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Home Breaking News ‘Black history is this country’s history’: George Floyd protests intensify across US,...

‘Black history is this country’s history’: George Floyd protests intensify across US, from Atlanta to Indianapolis to Milwaukee


A number of metropolitan areas have seen large-scale demonstrations on Friday over the death of a Minneapolis man in police custody on Memorial Day.


Outrage over the death of George Floyd sparked protests in cities across the nation on Friday night, hours after a former Minneapolis police officer was arrested and charged with his murder.

Activists say it’s just another example of systematic racism in law enforcement, the latest in a series of high-profile black deaths that have exacerbated and inflamed racial tensions nationwide. 

Former officer Derek Chauvin is facing third-degree murder and manslaughter charges after a bystander’s video circulated of him holding his knee to Floyd’s neck for more than eight minutes before Floyd died. But many protesters believe Chauvin’s should face more severe charges and other officers connected to the Floyd’s death should also be charged.

‘What’s it going to take to get people to listen?’:George Floyd protests in Minneapolis continue into fourth night despite curfew

Demonstrators in many cities also gathered to protest local deaths at the hands of law enforcement.

In Indianapolis, they held a sign that read “Justice for Dreasjon Reed” — Reed died after a police pursuit that was broadcast on Facebook Live. In Milwaukee, they invoked the name of Joel Acevedo, who died after an altercation with a police officer in April.

In Louisville, Kentucky, on Thursday night, gunfire erupted as hundreds of protesters took to the streets demanding justice for Breonna Taylor, who in March was shot and killed in her apartment by police.

As protests continue into their fourth night in Minneapolis, here’s what’s happening in cities around the nation:

Atlanta: Protesters clash with police, vandalize CNN headquarters

Protesters set a police car on fire, struck officers with bottles, vandalized the headquarters of CNN, and broke into a restaurant in downtown Atlanta as a demonstration that began peacefully became chaotic.

Protesters used barricades to break police vehicle windshields and jumped from car to car. Hundreds of the protesters confronted police outside CNN headquarters. They spray-painted the large, iconic CNN logo outside the building, breaking a windowed entrance. One protester climbed on top of the sign and waved a “Black Lives Matter” flag to cheers from the crowd.

Protesters were also walking on the interstate in downtown Atlanta and appeared to be trying to block traffic. The Georgia State Patrol was on the scene as of 9:30 p.m.

Earlier, as the protest appeared more calm, Kaity Brackett, 27, said she came out to the protest because she thinks the entire criminal justice system needs to be overhauled, starting with policing. She said the Ahmaud Arbery killing was a catalyst for her and referred to his death as a lynching. Arbery was killed on Feb. 23 by a former district attorney investigator and his son, who were not arrested until after video emerged months later.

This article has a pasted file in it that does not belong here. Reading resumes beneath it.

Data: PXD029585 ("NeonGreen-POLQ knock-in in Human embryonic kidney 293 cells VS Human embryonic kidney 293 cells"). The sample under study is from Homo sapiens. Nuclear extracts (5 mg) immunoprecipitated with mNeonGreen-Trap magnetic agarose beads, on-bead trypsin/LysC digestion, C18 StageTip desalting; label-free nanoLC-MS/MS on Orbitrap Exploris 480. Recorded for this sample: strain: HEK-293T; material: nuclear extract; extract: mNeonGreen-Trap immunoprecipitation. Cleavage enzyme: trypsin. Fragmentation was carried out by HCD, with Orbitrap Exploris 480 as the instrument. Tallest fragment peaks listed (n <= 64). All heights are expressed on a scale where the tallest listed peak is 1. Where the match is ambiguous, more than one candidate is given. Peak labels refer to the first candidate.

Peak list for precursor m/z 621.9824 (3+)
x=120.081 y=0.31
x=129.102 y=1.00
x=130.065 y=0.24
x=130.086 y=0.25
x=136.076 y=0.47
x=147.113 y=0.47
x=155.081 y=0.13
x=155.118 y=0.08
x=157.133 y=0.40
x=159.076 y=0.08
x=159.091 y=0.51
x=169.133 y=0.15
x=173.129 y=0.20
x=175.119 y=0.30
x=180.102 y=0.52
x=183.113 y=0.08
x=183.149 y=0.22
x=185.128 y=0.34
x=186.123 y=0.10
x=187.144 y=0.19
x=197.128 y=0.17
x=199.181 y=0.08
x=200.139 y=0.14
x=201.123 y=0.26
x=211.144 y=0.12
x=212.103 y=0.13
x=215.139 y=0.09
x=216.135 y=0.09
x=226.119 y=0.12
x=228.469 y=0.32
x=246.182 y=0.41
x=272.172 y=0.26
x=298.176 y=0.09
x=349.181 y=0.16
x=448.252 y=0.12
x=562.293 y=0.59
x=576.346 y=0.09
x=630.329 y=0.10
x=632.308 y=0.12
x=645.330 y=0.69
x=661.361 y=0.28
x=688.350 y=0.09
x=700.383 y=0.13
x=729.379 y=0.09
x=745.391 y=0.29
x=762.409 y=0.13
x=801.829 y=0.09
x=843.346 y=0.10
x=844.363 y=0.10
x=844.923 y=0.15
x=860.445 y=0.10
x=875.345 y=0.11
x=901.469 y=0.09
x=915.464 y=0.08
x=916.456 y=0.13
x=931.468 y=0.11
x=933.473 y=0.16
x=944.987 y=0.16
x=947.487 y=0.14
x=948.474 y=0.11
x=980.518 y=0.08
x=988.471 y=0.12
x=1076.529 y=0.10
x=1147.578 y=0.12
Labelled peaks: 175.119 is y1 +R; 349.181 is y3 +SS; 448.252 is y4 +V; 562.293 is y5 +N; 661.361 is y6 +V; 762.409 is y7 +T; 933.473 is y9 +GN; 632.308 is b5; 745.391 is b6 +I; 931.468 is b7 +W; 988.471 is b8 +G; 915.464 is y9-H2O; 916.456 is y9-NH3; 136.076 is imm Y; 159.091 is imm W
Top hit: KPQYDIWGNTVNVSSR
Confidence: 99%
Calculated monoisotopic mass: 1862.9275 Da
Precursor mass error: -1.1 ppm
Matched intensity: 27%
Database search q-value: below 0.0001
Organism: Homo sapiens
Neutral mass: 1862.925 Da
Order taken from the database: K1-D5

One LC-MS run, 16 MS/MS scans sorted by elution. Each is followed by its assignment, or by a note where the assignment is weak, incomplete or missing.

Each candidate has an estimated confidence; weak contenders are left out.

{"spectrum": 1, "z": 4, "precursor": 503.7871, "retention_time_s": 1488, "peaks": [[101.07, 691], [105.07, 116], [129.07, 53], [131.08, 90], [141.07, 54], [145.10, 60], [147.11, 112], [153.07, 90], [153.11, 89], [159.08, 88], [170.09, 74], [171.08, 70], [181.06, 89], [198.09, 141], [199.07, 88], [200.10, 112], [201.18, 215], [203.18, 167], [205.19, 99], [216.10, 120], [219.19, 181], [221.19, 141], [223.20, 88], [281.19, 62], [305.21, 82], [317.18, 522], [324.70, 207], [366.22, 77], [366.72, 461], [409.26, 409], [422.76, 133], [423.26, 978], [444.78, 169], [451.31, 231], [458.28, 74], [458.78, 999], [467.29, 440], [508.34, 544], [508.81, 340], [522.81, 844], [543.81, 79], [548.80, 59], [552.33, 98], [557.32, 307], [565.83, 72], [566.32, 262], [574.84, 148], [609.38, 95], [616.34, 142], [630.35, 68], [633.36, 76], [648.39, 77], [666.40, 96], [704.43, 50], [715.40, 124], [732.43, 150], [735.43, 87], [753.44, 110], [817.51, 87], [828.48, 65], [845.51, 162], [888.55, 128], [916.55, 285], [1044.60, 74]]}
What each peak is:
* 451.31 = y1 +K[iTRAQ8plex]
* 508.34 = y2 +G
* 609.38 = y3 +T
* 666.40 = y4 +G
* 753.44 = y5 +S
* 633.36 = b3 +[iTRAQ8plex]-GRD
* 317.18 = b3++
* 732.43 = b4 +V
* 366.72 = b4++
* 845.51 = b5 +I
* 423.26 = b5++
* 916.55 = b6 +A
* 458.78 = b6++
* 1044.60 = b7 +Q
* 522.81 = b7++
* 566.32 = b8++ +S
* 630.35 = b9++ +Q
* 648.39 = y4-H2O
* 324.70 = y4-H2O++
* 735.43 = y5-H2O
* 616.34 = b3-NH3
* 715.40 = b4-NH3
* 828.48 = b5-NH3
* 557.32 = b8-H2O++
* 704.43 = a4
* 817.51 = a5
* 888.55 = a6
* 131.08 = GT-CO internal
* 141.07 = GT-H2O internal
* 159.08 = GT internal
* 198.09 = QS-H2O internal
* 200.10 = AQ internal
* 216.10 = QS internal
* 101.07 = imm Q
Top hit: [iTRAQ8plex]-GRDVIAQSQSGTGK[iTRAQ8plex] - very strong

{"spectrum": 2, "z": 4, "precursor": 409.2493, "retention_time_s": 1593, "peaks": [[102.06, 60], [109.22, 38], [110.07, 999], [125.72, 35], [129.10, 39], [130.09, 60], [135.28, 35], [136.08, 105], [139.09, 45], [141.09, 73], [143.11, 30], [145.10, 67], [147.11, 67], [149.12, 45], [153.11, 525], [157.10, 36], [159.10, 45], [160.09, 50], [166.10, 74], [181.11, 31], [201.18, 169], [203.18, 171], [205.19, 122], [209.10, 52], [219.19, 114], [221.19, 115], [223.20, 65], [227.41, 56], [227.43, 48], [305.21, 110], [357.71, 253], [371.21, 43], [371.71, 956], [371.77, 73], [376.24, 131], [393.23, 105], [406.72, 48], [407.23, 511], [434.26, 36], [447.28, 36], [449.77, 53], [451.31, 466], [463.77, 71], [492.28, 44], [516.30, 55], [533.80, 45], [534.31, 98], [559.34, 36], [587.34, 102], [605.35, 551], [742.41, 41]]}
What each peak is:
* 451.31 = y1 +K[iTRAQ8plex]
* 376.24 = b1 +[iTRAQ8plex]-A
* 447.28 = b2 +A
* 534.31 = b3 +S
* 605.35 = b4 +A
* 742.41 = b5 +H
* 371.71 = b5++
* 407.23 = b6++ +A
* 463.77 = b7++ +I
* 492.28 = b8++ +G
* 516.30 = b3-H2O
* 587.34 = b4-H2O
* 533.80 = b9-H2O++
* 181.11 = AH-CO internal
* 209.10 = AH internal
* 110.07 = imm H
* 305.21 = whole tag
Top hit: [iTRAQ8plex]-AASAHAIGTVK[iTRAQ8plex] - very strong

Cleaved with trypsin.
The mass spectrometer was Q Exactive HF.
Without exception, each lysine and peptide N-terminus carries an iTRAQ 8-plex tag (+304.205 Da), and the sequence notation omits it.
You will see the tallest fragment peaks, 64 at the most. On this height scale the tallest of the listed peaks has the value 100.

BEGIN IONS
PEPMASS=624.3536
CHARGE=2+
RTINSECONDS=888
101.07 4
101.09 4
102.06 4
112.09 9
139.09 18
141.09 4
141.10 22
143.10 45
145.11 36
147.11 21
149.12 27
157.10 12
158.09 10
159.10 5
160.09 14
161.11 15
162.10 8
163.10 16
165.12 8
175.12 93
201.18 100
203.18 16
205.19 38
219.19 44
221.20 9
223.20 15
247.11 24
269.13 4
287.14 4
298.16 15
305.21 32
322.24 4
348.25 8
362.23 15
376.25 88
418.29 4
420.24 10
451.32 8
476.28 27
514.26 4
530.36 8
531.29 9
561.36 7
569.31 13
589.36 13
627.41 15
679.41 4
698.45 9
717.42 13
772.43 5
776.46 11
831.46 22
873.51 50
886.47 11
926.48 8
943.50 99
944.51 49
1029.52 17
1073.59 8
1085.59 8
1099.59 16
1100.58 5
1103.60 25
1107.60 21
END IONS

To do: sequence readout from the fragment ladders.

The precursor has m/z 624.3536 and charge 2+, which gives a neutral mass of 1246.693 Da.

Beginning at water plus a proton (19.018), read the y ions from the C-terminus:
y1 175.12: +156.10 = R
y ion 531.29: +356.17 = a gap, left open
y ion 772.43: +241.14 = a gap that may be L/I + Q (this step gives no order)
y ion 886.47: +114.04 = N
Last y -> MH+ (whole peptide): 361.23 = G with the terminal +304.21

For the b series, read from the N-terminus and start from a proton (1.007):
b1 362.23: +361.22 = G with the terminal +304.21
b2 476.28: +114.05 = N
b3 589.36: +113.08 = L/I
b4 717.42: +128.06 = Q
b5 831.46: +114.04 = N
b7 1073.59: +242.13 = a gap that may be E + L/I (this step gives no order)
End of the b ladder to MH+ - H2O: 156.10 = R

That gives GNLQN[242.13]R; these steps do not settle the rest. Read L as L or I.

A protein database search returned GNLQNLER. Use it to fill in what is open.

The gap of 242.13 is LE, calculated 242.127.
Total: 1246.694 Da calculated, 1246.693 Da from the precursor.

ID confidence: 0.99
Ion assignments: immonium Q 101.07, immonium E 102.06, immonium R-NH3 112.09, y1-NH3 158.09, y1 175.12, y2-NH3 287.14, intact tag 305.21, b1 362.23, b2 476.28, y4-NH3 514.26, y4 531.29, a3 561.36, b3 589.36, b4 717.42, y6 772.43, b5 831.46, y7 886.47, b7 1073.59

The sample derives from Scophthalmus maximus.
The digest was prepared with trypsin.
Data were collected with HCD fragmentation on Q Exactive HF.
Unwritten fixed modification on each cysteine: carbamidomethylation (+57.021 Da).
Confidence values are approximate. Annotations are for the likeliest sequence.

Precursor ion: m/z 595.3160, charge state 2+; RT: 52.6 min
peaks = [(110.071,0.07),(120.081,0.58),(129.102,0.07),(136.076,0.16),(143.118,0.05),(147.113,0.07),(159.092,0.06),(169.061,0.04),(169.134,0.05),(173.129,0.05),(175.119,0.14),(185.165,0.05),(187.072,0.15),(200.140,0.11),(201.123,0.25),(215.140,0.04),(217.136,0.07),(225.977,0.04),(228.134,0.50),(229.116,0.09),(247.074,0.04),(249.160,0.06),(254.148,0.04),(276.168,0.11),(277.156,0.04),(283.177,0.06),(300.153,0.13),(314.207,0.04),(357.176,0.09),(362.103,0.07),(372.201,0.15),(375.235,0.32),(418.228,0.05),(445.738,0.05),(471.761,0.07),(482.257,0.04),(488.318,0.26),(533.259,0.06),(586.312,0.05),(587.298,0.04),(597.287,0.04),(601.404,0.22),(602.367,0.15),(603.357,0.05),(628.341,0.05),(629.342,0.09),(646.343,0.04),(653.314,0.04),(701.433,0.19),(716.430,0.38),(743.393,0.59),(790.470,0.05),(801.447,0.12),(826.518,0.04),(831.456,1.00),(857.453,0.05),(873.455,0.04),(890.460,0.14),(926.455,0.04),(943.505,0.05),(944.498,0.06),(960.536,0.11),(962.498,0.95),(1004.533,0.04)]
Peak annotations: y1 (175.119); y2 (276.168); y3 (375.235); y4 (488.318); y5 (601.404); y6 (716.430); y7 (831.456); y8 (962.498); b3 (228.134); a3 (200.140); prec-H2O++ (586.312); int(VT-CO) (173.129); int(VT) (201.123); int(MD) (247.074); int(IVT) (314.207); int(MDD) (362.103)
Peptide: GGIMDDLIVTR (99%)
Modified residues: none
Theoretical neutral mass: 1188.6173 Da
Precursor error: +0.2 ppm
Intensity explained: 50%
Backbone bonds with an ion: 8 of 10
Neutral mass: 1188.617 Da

Denver: Police use flash grenades, tear gas to hold off protesters at Capitol

On the night after one protester appeared to be intentionally hit by a car, Denver police used flash grenades and tear gas to hold off protesters near the Capitol building following a peaceful afternoon rally.

People began to gather as early as 12:30 p.m. for a march to the Capitol, where protesters stood on the steps and chanted for change. They later took both sides of nearby North Broadway Street before heading to Civic Center Park to hear from speakers.

About an hour after the crowd had mostly dispersed, they regathered near the capitol, prompting law enforcement to push them back from the street to keep traffic moving through the area. Tensions escalated into the night.

– Bethany Baker, The Coloradoan (Fort Collins, Colo.)

San Jose, California: Protesters block five-lane Silicon Valley freeway

Protesters marched through the capital of the Silicon Valley, temporarily stalling traffic for about an hour on a five-lane freeway and prompting police intervention.

Video footage from KGO-TV showed vehicles at a virtual standstill on the southbound lanes of U.S. 101 in San Jose until protesters moved into the downtown area. Police later fired tear gas and nonlethal projectiles into a crowd that had grown to about 1,000 people, and officers in riot gear lined up to prevent them from further disrupting traffic near city hall, KPIX-TV reported.

Protesters smashed the windows of police cars and threw water bottles, according to TV station.

Elsewhere in California, hundreds of protesters demonstrated peacefully on the streets in the capital city of Sacramento, gathering near a police headquarters and shouting at police.

Des Moines, Iowa: Protest grows violent, bricks thrown at police cars 

A protest outside Des Moines police headquarters spread through downtown and turned violent.